Why are so many Jungians facing complaints hearings?

Since my last blog about the UK Council for Psychotherapy’s attempts to bring in a centralised complaints hearing, somebody has pointed out to me an interesting trend among therapists who’ve been hauled up on allegations of misconduct.

The first psychotherapist to go before the UKCP’s new central complaints system was John Smalley, a Jungian analyst with the Independent Group of Analytical Psychologists. Several allegations of serious misconduct were found proved.

Since then another therapist, Rob Waygood, has been suspended from the UKCP register pending investigation due to “allegations of gross professional misconduct”. His website describes him as “working in the Jungian, integrative, transpersonal¬†and process oriented modes.”

And then there’s Geoffrey Pick, who was found to have committed a serious breach of sexual boundaries with a patient. He didn’t go through the new central complaints service. Instead he was sanctioned by his UKCP member organisation, the Arbours Association. Appallingly, they suspended him for a year and then allowed him to re-register as a psychotherapist. In any other profession it would be considered unthinkable to give any sanction other than a striking-off. He since resigned from both Arbours and UKCP, but before he did, I took a screenshot of his register entry.

PickScreenshot from 2013-04-03 18:59:30redacted

Once again, he’s a Jungian.

Other than that, there’s only two other complaints decisions in the UKCP archive for the past year. One is against a family therapist, the other for a gestalt psychotherapist. Both were found to have committed misconduct and give conditions of practice orders.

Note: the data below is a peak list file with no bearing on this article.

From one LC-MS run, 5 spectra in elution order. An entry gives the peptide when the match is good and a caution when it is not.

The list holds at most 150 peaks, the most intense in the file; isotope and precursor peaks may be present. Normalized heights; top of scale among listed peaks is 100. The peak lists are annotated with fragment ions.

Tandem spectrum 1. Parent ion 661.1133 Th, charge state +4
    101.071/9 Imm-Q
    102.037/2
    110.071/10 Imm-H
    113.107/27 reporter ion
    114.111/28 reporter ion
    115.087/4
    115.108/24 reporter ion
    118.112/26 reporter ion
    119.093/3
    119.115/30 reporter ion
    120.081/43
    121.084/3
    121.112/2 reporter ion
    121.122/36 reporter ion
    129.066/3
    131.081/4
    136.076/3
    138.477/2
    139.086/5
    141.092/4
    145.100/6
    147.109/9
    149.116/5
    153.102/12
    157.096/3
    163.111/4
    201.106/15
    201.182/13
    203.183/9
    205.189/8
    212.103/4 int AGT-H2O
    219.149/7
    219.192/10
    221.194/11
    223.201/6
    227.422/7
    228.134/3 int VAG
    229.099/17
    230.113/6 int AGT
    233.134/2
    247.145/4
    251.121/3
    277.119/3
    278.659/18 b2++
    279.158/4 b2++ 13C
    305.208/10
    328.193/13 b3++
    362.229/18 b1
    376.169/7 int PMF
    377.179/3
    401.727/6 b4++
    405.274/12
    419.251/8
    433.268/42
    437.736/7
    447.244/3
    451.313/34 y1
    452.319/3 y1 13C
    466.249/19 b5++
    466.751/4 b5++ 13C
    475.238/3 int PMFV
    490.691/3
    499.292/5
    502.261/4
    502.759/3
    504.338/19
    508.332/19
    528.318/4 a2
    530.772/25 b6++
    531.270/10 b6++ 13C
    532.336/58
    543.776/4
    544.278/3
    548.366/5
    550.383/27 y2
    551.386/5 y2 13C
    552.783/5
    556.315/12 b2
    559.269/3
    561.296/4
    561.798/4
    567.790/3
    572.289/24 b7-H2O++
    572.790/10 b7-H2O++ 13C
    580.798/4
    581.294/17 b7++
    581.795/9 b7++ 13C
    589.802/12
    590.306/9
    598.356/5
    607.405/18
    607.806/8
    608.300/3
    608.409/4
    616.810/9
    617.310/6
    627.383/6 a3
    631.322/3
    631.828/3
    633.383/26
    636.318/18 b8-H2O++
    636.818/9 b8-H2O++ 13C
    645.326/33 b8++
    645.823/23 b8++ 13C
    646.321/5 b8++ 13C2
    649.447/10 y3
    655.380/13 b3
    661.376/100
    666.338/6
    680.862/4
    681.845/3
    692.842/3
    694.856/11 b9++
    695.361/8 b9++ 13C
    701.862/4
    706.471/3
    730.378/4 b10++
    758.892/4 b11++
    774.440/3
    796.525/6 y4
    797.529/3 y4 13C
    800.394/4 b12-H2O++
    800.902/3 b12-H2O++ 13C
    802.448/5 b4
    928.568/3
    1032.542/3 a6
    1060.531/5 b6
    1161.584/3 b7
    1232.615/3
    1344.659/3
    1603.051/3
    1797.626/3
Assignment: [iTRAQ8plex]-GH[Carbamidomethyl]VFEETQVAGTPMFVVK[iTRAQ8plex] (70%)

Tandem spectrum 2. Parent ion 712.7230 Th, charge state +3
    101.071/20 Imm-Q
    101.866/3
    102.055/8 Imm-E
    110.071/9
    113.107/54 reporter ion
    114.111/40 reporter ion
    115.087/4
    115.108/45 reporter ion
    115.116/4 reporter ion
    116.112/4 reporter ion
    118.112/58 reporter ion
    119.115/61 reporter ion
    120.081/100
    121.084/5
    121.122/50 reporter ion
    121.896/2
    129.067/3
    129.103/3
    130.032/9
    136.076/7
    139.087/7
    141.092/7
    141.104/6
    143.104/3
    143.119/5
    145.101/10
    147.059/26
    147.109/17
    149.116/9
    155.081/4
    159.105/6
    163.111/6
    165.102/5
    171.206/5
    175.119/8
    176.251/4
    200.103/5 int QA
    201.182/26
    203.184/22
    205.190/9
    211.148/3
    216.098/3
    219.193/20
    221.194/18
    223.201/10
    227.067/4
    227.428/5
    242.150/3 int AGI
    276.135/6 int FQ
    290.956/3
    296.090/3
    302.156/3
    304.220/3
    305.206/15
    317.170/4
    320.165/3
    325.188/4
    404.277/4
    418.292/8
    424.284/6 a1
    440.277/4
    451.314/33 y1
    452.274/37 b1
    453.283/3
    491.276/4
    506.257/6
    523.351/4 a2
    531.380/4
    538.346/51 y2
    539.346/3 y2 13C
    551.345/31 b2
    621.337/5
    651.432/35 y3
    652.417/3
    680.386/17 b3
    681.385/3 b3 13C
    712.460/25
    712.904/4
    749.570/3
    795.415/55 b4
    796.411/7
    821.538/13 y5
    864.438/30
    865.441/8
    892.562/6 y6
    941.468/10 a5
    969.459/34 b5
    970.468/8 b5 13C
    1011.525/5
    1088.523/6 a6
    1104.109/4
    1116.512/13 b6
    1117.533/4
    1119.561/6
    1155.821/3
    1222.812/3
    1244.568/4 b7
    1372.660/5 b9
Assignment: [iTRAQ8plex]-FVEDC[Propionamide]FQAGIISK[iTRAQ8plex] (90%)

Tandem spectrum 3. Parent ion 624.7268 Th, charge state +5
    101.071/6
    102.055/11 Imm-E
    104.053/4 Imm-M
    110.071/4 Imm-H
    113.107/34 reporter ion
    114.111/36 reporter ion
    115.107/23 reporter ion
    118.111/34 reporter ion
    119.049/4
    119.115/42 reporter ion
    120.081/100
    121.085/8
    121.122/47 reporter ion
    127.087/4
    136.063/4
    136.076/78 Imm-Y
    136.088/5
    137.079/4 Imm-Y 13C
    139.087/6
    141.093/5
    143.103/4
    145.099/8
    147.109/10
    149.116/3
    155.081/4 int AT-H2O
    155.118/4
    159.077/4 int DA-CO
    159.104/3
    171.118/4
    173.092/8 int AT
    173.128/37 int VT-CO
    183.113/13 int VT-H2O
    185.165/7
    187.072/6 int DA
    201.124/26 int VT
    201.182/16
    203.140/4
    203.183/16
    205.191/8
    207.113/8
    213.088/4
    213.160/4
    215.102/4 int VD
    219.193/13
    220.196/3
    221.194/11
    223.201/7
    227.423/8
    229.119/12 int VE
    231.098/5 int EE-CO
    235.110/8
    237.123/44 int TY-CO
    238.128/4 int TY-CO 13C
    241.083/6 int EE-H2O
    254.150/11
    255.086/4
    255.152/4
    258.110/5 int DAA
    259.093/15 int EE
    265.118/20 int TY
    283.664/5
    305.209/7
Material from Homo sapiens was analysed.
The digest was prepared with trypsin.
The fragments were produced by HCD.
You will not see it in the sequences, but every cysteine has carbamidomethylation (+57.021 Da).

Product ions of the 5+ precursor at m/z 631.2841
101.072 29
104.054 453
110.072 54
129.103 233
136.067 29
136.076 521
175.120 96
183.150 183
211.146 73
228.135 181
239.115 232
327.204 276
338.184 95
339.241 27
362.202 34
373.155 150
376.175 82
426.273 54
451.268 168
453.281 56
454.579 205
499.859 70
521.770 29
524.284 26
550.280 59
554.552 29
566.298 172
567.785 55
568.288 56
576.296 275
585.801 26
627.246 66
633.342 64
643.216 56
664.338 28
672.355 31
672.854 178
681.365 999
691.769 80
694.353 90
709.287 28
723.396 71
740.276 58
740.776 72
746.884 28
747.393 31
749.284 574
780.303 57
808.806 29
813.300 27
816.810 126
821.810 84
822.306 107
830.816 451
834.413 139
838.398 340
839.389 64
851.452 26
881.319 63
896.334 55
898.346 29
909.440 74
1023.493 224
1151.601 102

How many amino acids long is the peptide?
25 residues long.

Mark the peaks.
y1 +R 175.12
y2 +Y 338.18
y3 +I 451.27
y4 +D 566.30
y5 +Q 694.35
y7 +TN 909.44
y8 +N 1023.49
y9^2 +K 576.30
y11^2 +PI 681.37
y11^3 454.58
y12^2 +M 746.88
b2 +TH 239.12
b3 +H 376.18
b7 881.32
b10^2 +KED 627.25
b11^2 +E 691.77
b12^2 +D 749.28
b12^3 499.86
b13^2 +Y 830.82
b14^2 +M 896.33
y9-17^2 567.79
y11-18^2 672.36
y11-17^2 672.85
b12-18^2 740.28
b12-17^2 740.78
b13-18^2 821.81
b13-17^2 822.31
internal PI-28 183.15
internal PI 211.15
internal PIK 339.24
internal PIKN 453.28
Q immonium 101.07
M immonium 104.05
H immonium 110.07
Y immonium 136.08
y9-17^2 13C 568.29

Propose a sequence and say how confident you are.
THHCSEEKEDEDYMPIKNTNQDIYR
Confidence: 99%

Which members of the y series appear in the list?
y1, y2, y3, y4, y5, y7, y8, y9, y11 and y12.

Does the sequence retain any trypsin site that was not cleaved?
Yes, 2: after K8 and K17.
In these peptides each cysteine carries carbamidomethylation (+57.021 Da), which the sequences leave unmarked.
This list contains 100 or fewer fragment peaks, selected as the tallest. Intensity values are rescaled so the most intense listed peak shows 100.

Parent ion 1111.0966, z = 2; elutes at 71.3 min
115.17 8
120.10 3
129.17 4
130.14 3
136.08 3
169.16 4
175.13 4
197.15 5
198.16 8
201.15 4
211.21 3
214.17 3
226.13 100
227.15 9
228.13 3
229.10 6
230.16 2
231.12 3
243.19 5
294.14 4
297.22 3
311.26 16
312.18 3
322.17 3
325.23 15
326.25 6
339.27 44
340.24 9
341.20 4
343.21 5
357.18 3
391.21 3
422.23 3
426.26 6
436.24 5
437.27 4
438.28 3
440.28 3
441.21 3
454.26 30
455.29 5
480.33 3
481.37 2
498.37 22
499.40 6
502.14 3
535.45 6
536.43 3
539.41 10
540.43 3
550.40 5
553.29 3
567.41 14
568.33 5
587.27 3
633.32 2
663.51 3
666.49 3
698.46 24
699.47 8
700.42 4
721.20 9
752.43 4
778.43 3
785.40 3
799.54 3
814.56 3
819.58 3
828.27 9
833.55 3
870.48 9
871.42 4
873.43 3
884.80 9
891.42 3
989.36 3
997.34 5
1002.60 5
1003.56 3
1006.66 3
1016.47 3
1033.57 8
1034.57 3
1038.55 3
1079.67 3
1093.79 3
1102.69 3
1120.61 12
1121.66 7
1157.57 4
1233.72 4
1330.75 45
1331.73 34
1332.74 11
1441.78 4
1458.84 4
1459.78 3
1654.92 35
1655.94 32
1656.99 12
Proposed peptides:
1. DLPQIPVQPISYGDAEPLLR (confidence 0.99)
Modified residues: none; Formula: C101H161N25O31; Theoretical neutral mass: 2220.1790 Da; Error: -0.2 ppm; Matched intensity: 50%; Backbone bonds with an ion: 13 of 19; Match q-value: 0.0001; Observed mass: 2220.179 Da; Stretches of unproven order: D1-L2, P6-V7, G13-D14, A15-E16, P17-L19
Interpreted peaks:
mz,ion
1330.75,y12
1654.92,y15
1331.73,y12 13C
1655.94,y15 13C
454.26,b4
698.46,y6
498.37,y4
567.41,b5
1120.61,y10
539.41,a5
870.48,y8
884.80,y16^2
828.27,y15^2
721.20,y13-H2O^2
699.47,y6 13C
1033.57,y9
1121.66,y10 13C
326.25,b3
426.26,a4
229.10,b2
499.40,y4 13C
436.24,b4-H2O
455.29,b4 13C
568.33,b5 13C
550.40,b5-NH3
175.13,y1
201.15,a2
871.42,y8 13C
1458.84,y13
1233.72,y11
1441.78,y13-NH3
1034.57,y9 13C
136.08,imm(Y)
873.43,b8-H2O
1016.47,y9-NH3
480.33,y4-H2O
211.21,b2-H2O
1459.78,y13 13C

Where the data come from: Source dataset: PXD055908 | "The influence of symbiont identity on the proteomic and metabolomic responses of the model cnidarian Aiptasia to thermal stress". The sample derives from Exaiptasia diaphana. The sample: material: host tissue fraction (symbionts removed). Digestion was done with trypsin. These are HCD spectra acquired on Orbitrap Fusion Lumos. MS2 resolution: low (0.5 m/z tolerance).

So, of the 6 known investigations into alleged misconduct by UKCP psychotherapists since March 2012, 4 of them were into the practice of Jungians.

Okay, it’s a small sample, but an interesting result.

Of course, Carl Jung himself was no stranger to misconduct. He had a sexual relationship with Sabina Spielrein, one of his patients at the Burgholzli psychiatric hospital. It was recently the subject of a movie by David Cronenberg.

File:A Dangerous Method Poster.jpg

So, does anyone reading this have any ideas why Jungians seem to be over-represented in recent fitness-for-practice investigations? I just thought I’d put the question out there to see if anything comes back from the Hivemind.

A Dangerous Method Indeed: Therapist Investigated for 3 Years, Still Able to Practise

Today the David Cronenberg film, A Dangerous Method, was released. It depicts the pioneering psychoanalyst Carl Jung (played by Michael Fassbender) engaging in what would now be considered serious professional misconduct.

A Dangerous Method

In a chilling parallel, The Not So Big Society has obtained court documents showing a Jungian psychotherapist has been under investigation for alleged misconduct for over three years, apparently with no conclusion reached. Throughout this period he has been able to continue advertising his services with no warning that his fitness to practice may be impaired.

The case is likely to raise serious questions about the way psychotherapy is regulated in the UK.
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